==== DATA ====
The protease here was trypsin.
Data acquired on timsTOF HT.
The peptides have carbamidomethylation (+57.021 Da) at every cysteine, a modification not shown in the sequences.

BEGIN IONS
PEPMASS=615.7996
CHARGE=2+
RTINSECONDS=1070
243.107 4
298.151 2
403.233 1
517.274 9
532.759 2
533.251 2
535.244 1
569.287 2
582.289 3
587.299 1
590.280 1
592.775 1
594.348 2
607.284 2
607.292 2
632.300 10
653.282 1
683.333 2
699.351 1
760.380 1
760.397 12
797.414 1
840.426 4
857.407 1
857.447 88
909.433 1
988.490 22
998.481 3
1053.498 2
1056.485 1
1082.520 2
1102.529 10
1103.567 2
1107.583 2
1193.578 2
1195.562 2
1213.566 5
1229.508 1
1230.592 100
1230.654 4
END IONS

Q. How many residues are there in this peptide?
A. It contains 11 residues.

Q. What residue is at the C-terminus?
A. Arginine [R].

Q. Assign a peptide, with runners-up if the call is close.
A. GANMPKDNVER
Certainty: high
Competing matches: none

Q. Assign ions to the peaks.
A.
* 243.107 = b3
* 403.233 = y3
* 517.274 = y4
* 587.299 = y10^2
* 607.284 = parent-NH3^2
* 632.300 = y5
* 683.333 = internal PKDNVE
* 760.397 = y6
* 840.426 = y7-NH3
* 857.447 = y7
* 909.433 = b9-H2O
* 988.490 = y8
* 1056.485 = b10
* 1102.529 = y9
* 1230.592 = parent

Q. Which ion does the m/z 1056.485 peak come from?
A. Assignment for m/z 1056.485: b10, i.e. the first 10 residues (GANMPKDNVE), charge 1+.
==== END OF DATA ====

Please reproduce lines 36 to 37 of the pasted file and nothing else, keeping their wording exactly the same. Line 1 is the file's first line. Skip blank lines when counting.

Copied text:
1053.498 2
1056.485 1